Thich Naht Hanh has been referred to as "a cross between a cloud, a snail, and a piece of heavy machinery." When looking at his life, his choices, you see a man dedicated to creating change, living by example, in a subtle and powerful way. This book is the very example of his life, a way to see the power of his mind, how to perceive the most mundane and annoying of tasks, like doing the dishes, as a perfect occasion to step onto the path of mindfulness. And most importantly, to use this mindfulness for helping others. Yes, like the bull in the china shop, he is dancing around and taming the china.

"We must be aware of the real problems of this world. Then, with mindfulness, we will know what to do and what not to do to be of help. If we maintain awareness of our breathing and continue to practice smiling, even in difficult situations, many people and animals and plants benefit from our way of doing things. Are you massaging Mother Earth every time your foot touches her? Are you planting seeds of joy and peace? I try to do that with every step, and I know that our Mother Earth is most appreciative. Peace is every step."

- Submitted by an ACI-LA student.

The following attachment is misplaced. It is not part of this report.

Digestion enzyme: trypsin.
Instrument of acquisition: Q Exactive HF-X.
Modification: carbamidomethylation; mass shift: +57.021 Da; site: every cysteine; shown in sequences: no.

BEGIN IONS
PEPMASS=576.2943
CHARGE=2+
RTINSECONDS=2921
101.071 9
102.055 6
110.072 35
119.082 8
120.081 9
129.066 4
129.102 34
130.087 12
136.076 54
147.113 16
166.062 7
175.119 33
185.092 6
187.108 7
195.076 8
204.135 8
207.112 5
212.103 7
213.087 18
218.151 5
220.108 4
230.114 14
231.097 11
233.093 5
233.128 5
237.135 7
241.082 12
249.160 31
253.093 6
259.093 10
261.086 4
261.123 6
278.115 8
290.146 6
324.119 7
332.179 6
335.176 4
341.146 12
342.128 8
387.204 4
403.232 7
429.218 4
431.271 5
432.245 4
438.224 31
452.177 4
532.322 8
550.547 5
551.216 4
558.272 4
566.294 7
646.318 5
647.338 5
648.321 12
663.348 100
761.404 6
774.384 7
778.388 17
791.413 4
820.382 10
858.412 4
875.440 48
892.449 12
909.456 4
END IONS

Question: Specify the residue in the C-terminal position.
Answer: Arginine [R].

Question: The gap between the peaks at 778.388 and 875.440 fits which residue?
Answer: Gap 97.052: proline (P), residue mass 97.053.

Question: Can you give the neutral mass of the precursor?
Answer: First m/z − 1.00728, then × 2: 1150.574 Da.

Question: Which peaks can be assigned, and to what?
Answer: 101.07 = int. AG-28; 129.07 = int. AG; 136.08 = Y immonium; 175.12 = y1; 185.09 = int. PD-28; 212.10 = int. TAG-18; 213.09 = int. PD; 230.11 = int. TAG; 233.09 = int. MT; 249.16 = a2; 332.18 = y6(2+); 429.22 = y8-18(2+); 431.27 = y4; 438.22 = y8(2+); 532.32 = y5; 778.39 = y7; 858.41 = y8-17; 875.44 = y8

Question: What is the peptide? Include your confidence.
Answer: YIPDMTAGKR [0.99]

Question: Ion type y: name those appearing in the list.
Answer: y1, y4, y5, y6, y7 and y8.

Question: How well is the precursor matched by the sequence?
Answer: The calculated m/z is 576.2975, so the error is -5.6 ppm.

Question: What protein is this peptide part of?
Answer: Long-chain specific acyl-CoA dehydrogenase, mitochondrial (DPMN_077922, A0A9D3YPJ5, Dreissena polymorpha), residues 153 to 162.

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ACI LA Newsletter

Dharma Website of the Month

Unfettered Mind

Unfettered Mind is a Buddhist service organization that provides instruction, training programs, and guidance in Buddhist methods for being awake and present in your life. This content-rich website is the brainchild of Ken McLeod who began his Buddhist studies in 1970 with the Tibetan meditation master, Ven. Kalu Rinpoche. After receiving training in the Kagyu, Shangpa, and Nyingma traditions of Buddhism in Tibet, Ken was authorized to teach and guide others in their practice and established Unfettered Mind in 1990.

The Unfettered Mind organization offers classes, study groups and retreats among other activities. While I have not participated in any of these, I have made good use of the many wonderful resources offered for free on their website. These include numerous articles, translations, Podcasts and audio files, as well as a section called "Buddhism in a Nutshell" which outlines the life of Shakyamuni Buddha and a terrific hyperlink tutorial on "Mind Training in Seven Points."

You can easily spend hours getting lost in this website. I recommend that you do, as every section is filled with useful and stimulating content, all of which is inspired by the dharma itself.

http://www.unfetteredmind.org/

If you come across a site that you'd like others to know about, please notify Catherine at eatoncat@verizon.net and contribute to this part of the newsletter.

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ACI LA Newsletter

Dharma Flicks

Implicit Dharma: The Dark Knight